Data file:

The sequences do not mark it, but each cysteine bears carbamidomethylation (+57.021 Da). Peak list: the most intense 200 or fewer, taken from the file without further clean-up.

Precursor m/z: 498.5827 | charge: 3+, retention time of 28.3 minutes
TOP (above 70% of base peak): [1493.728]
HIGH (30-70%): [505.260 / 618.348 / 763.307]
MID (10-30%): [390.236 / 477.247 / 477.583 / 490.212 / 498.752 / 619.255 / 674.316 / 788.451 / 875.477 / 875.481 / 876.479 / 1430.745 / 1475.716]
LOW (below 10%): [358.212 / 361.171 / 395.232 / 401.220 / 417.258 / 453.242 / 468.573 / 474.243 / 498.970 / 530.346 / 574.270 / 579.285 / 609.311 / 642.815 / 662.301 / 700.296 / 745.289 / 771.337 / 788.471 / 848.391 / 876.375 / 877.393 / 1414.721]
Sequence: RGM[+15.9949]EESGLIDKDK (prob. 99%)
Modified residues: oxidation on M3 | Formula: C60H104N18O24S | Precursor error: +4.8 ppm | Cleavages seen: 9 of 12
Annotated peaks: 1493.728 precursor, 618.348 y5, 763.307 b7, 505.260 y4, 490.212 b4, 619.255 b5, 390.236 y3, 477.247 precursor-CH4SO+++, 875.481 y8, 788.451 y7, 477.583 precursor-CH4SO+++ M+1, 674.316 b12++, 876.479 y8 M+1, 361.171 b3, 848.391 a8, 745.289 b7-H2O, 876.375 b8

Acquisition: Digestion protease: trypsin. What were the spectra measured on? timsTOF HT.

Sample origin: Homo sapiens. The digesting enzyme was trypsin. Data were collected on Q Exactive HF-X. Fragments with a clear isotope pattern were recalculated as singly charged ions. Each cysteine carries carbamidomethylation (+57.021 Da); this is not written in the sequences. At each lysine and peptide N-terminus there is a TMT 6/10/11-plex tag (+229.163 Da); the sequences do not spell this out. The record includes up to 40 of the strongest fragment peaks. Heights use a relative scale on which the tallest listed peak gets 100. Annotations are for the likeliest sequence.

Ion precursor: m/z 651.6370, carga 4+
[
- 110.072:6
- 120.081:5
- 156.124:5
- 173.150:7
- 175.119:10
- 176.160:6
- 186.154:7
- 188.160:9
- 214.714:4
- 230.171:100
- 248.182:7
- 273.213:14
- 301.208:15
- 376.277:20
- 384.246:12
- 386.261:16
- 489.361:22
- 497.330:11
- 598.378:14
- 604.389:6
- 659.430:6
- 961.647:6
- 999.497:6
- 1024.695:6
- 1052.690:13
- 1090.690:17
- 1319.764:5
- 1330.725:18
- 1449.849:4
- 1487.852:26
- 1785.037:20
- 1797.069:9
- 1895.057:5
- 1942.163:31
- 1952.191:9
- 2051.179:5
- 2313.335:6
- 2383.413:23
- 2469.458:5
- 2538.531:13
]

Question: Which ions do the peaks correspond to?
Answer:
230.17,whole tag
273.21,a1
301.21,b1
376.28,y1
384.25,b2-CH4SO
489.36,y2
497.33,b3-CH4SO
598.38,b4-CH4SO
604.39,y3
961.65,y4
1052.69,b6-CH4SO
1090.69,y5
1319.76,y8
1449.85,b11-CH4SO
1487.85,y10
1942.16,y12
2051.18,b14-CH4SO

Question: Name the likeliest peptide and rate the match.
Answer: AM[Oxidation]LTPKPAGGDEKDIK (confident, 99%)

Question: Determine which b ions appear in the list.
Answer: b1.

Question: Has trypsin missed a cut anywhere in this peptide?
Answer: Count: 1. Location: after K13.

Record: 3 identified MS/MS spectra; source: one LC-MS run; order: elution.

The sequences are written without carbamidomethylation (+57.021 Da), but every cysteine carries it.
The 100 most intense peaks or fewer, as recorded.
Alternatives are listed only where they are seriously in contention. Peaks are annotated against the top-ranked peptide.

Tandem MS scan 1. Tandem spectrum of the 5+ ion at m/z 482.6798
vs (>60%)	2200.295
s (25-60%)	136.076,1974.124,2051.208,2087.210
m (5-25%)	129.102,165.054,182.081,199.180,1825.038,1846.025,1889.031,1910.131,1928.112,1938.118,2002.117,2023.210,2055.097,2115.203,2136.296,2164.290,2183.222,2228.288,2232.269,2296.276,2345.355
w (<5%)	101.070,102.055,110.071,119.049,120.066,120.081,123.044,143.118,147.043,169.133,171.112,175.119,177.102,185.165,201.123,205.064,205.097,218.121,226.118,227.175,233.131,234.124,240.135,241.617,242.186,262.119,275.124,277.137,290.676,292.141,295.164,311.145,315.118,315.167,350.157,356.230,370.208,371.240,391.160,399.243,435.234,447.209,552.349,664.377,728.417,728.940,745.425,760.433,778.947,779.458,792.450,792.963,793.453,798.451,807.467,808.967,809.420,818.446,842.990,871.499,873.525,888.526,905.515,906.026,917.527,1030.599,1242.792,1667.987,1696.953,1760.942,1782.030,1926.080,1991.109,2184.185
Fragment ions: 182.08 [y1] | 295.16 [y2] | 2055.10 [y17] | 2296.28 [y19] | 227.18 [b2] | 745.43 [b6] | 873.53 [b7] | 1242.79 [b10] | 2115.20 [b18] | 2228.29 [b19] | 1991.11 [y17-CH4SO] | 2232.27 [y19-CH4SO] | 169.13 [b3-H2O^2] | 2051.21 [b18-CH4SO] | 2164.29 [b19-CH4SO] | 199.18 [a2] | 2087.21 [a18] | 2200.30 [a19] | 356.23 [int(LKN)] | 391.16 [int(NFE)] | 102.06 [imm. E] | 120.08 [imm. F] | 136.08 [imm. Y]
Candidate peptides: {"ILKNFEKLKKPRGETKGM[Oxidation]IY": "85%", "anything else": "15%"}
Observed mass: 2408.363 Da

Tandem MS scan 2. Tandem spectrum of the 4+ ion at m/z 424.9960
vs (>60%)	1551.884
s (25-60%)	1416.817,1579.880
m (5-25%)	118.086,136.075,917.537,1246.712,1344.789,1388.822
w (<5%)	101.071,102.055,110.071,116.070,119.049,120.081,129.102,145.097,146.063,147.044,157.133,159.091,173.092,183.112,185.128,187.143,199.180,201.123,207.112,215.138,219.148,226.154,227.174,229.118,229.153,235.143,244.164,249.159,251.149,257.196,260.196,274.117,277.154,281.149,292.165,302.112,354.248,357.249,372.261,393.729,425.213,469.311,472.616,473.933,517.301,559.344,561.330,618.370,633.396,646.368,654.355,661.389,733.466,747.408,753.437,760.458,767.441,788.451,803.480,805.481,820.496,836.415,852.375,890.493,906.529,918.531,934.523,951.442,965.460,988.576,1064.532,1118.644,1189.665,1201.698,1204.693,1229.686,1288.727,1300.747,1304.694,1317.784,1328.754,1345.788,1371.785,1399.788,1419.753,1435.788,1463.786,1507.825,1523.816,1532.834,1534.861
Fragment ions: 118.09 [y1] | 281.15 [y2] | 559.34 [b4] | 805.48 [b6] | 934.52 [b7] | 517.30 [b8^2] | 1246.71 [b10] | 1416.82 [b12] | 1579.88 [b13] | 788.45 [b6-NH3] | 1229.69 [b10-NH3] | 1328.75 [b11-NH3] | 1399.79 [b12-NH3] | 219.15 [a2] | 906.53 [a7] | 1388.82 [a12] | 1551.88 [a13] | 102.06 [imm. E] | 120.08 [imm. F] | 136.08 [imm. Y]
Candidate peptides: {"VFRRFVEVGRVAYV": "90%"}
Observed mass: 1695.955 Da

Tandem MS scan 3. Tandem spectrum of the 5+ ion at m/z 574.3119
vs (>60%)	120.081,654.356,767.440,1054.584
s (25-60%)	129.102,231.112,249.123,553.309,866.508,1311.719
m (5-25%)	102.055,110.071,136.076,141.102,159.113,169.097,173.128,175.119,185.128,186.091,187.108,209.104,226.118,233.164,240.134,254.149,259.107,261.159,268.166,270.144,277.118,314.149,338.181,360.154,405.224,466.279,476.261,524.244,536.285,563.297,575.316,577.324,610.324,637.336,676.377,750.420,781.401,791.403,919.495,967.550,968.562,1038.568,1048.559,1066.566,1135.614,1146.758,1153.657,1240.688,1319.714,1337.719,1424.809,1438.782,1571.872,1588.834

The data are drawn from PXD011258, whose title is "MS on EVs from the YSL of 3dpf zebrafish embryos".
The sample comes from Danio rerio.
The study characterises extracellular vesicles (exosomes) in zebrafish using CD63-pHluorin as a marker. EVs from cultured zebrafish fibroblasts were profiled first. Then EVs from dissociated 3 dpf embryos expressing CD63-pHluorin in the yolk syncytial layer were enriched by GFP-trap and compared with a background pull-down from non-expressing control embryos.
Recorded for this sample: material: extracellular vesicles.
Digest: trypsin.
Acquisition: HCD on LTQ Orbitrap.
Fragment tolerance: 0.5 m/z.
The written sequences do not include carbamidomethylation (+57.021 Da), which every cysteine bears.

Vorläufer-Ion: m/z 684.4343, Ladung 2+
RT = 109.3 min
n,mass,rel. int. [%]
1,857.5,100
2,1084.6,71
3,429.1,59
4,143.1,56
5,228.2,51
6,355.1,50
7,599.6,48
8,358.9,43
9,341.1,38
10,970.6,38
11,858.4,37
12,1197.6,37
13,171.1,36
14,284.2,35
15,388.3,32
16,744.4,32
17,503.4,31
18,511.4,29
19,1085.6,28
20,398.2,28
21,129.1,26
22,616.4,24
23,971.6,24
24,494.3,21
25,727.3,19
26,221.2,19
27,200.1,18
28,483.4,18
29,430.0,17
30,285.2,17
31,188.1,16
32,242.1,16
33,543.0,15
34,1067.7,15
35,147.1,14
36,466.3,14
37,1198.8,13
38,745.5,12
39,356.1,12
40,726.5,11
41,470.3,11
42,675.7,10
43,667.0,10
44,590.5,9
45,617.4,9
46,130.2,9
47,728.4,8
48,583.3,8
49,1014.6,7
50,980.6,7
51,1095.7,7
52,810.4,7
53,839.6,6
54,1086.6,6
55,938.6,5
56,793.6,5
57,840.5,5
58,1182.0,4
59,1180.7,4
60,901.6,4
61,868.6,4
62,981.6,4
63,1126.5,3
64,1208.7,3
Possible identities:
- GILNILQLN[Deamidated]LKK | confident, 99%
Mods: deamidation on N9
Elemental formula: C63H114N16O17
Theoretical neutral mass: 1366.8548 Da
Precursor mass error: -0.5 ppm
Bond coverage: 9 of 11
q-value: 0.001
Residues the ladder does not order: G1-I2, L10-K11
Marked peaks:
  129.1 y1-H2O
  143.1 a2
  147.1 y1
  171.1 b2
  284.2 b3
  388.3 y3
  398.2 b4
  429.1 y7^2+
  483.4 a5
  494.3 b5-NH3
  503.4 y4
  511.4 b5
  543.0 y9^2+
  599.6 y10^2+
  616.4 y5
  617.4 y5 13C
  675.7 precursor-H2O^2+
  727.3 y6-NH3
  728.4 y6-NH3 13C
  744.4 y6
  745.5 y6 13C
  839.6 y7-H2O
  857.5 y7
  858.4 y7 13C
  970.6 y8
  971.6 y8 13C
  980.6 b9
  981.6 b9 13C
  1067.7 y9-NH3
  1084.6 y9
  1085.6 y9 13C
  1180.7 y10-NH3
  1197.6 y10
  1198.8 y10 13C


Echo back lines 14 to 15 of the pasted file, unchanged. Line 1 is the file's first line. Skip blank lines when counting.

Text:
- 110.072:6
- 120.081:5